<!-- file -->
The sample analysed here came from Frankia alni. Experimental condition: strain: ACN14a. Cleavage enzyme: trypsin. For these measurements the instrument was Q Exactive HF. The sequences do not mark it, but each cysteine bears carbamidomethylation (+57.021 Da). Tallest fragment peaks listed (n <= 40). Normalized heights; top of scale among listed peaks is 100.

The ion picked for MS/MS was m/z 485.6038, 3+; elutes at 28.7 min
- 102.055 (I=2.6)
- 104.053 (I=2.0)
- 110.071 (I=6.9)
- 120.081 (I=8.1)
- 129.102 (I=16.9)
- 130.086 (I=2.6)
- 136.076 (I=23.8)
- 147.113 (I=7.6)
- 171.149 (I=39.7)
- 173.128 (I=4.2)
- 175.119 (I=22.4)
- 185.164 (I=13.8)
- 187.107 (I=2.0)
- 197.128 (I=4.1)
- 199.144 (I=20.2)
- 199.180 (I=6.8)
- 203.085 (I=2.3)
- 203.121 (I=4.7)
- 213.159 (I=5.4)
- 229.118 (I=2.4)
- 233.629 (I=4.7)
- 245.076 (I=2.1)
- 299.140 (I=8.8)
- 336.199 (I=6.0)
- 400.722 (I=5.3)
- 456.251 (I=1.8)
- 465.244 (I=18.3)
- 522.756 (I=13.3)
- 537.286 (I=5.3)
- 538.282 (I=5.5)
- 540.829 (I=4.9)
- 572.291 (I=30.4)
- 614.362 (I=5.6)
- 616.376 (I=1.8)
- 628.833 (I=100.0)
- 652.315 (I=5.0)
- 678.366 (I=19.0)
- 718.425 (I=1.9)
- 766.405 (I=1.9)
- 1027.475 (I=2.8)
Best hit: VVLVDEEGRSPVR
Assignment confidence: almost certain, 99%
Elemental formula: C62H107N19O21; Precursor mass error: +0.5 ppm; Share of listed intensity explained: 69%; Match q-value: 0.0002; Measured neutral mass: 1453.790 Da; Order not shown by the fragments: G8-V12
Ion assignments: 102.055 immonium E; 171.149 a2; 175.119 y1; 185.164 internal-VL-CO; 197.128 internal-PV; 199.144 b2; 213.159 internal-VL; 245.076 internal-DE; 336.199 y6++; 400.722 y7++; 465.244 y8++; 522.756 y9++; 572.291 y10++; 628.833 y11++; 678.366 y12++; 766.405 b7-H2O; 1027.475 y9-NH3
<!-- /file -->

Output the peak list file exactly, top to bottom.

The sample analysed here came from Frankia alni. Experimental condition: strain: ACN14a. Cleavage enzyme: trypsin. For these measurements the instrument was Q Exactive HF. The sequences do not mark it, but each cysteine bears carbamidomethylation (+57.021 Da). Tallest fragment peaks listed (n <= 40). Normalized heights; top of scale among listed peaks is 100.

The ion picked for MS/MS was m/z 485.6038, 3+; elutes at 28.7 min
- 102.055 (I=2.6)
- 104.053 (I=2.0)
- 110.071 (I=6.9)
- 120.081 (I=8.1)
- 129.102 (I=16.9)
- 130.086 (I=2.6)
- 136.076 (I=23.8)
- 147.113 (I=7.6)
- 171.149 (I=39.7)
- 173.128 (I=4.2)
- 175.119 (I=22.4)
- 185.164 (I=13.8)
- 187.107 (I=2.0)
- 197.128 (I=4.1)
- 199.144 (I=20.2)
- 199.180 (I=6.8)
- 203.085 (I=2.3)
- 203.121 (I=4.7)
- 213.159 (I=5.4)
- 229.118 (I=2.4)
- 233.629 (I=4.7)
- 245.076 (I=2.1)
- 299.140 (I=8.8)
- 336.199 (I=6.0)
- 400.722 (I=5.3)
- 456.251 (I=1.8)
- 465.244 (I=18.3)
- 522.756 (I=13.3)
- 537.286 (I=5.3)
- 538.282 (I=5.5)
- 540.829 (I=4.9)
- 572.291 (I=30.4)
- 614.362 (I=5.6)
- 616.376 (I=1.8)
- 628.833 (I=100.0)
- 652.315 (I=5.0)
- 678.366 (I=19.0)
- 718.425 (I=1.9)
- 766.405 (I=1.9)
- 1027.475 (I=2.8)
Best hit: VVLVDEEGRSPVR
Assignment confidence: almost certain, 99%
Elemental formula: C62H107N19O21; Precursor mass error: +0.5 ppm; Share of listed intensity explained: 69%; Match q-value: 0.0002; Measured neutral mass: 1453.790 Da; Order not shown by the fragments: G8-V12
Ion assignments: 102.055 immonium E; 171.149 a2; 175.119 y1; 185.164 internal-VL-CO; 197.128 internal-PV; 199.144 b2; 213.159 internal-VL; 245.076 internal-DE; 336.199 y6++; 400.722 y7++; 465.244 y8++; 522.756 y9++; 572.291 y10++; 628.833 y11++; 678.366 y12++; 766.405 b7-H2O; 1027.475 y9-NH3